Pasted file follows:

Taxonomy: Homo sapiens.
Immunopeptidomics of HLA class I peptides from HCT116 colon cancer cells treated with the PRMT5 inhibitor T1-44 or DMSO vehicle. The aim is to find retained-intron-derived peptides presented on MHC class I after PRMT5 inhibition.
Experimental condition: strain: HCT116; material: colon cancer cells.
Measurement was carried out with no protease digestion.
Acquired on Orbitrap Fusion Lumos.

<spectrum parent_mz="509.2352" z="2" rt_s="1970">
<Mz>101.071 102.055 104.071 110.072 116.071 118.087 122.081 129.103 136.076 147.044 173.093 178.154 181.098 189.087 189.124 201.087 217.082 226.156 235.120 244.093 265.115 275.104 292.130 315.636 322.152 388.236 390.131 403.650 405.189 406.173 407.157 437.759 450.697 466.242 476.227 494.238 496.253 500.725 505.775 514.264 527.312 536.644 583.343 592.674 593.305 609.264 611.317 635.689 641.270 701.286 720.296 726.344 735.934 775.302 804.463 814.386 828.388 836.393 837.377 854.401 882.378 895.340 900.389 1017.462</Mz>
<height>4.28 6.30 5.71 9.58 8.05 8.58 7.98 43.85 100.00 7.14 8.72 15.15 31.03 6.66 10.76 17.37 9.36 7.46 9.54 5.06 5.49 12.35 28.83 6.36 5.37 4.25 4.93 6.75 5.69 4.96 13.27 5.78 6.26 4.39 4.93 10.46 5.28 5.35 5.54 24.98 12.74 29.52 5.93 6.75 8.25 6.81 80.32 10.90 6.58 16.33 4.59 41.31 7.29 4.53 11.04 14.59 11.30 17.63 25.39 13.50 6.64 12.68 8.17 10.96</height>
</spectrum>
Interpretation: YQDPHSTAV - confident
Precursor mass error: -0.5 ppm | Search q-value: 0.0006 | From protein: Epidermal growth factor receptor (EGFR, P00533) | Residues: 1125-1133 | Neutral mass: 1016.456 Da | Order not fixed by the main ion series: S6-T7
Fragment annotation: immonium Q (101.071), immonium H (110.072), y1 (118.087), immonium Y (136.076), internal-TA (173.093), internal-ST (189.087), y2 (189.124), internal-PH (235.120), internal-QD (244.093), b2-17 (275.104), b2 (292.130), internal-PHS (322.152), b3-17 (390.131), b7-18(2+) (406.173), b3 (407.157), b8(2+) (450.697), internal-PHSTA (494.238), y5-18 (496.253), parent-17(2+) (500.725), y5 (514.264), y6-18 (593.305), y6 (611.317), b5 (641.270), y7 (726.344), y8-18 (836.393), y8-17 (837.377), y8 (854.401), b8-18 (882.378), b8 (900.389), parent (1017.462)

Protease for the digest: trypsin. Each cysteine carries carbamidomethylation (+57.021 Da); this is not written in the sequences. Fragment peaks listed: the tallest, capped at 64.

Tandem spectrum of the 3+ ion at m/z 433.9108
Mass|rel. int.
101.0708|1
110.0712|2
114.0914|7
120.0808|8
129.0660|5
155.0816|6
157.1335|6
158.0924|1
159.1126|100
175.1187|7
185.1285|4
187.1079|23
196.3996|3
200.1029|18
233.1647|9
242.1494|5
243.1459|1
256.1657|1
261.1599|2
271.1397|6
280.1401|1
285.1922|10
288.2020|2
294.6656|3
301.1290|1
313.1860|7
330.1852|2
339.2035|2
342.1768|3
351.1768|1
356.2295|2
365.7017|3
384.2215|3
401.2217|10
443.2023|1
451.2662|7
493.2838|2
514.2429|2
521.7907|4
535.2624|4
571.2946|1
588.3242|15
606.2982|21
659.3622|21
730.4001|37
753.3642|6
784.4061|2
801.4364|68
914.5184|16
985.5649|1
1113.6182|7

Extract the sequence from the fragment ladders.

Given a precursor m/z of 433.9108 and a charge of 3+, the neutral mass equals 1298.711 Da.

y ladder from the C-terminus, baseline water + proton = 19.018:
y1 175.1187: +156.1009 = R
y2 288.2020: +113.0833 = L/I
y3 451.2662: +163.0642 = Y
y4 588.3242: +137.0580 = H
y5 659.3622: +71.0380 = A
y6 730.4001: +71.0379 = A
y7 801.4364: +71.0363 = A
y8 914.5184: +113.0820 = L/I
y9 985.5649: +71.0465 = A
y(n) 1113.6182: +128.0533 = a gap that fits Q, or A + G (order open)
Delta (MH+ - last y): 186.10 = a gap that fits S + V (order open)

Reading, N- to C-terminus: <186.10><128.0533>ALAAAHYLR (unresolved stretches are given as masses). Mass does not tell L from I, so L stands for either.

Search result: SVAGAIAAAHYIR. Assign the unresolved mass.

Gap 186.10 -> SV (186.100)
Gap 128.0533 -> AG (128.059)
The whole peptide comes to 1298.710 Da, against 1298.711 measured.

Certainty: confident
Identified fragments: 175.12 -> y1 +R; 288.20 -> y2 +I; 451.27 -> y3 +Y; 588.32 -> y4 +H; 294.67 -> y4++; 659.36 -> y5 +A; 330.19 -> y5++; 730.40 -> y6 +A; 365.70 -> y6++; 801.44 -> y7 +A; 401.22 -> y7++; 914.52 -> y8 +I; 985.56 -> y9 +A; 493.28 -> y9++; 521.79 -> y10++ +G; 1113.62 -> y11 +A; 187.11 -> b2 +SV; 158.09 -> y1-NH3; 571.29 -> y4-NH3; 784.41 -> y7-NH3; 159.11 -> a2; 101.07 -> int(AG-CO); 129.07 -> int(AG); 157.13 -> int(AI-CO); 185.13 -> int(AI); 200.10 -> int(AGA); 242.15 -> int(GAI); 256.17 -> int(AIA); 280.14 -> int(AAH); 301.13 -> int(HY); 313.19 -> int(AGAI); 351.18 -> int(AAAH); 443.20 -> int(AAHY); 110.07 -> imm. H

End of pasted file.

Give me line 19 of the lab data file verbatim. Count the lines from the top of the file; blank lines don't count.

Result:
120.0808|8